Tuesday, May 12, 2020


I've just finished reading Snowdrops a novel about corruption and fraud (among other things) in Moscow: a great recommendation by Rachel. 

It prompted me to relate my own story of a fraud trial in Perth in 2015. For the first time ever, I was called for jury service and the long trial stole more than a month of my life. The accused (Mr X) was an American university lecturer in Marketing, working in Perth at UWA. He somehow convinced a small start-up company that he could help them develop their product, which was a papaya (or pawpaw) based cream. In particular, he promised to get this through the Therapeutic Goods Administration (TGA) in Australia and - even better - through the Food and Drug Administration (FDA) in America. If a herbal remedy can gain approval by these regulatory bodies, it has a much better financial future!  Mr X was employed as a Consultant for 9 months, and received large cheques for his services. He claimed to have contacts within “Big Pharma” in America.

There were 19 counts of fraud and each one was presented in great detail. One day I actually dozed off, it was so boring. But it was also unbelievable that the small company had been so gullible and that he had got away with it for so long. I really woke up to the situation when part of the evidence was a huge "Literature Survey" in 3 volumes. This was simply a collection of photocopied documents with no comments or conclusions. To be of any value, it required some evaluation of relevant research in the area. As a retired academic myself, I could immediately smell a rat! This was no Literature Survey. It had no value without any recommendations. When the Prosecution made no mention of this, I was alarmed.  Should I tell them? Was this even legal? Then there was a lot of purely anecdotal evidence about the beneficial use of the cream in aged care homes for preventing and treating bedsores, but no scientific testing or clinical trials had been done. There was no quality control built into the manufacture of the cream, to ensure that each batch would be the same.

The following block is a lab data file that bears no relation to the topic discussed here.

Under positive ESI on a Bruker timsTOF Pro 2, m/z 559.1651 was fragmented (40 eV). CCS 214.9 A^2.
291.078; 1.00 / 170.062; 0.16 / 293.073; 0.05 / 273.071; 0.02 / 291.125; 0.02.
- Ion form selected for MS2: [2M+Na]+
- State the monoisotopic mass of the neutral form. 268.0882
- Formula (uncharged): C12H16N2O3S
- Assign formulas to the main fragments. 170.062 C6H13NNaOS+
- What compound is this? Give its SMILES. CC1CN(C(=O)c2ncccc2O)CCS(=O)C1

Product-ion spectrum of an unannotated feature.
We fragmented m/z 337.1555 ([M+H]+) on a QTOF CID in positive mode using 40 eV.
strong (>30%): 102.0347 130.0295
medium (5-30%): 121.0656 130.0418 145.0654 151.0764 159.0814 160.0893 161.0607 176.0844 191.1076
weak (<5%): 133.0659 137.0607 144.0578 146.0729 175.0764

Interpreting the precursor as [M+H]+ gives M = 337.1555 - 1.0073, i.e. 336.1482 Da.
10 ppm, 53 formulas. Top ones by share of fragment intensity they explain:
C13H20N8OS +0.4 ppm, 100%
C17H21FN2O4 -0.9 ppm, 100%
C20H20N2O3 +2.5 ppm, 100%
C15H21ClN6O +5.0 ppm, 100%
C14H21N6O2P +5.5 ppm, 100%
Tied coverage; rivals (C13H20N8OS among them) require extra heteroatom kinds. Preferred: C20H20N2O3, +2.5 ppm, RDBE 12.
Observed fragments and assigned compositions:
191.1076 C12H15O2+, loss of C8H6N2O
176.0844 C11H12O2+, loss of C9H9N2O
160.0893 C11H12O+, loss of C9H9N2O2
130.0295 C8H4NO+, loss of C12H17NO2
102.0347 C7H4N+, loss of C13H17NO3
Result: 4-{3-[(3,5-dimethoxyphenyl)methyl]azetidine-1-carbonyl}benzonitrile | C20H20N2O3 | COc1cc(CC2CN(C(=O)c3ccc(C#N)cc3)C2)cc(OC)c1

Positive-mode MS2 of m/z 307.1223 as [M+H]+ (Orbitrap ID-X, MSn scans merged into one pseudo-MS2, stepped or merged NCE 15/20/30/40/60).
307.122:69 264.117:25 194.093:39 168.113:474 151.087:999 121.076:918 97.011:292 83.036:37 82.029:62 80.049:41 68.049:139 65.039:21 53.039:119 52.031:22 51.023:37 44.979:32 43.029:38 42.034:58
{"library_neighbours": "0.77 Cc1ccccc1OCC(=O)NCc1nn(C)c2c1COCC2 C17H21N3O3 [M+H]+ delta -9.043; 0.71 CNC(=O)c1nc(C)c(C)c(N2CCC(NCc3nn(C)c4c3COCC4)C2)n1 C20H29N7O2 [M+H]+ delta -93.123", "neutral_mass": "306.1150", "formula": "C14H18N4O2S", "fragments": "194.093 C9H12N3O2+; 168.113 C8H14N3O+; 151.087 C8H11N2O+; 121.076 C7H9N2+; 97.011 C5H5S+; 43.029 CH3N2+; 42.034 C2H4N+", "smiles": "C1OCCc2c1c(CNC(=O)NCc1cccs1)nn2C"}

We heard that the two directors of the small company also started to get suspicious and decided to do some detective work themselves. They flew to America to track down the supposed offices and HQ of Mr X’s business. The address turned out to be a Retirement Village for Chinese people. It transpired that Mr X’s wife was Chinese American and so were her parents. They were now living in Australia and liking it here!  But they had all moved to Queensland to get away from the scandal. The wife was called in as a witness by video link, and she admitted that their marriage was “a work in progress”. 

After 5 weeks sitting in the jury box day after day, it finally came to an end. We gave him the benefit of the doubt in one case and declared him guilty on the other 18 counts. The sentence was handed down a few weeks later: 3 years’ in prison. But I suspect the worst punishment was yet to come. Non citizens who are convicted of a crime carrying more than one year’s prison sentence face deportation. He would have to go and all his dependents with him!


  1. Well, he picked the wrong continent to mess with.

  2. I hope everyone's safe and staying safe. I just read that the virus is mutating and getting much more dangerous. I don't want to alarm anyone but it's time to get right with God, cause this is getting downright scary! Stay home and stay safe, guys!

  3. I never wanted to do jury service ... until the moment I got called for jury service. I was working a contract in London at the time, commuting by the week, and such was my (lack of) enjoyment of the job that I very much hoped that I would find myself on a fraud case that would drag on for at least three months. I got a simple assault case that lasted for two days, although with the judge going off sick for a day and a bit of sitting around, I did manage to span it out to a week of work.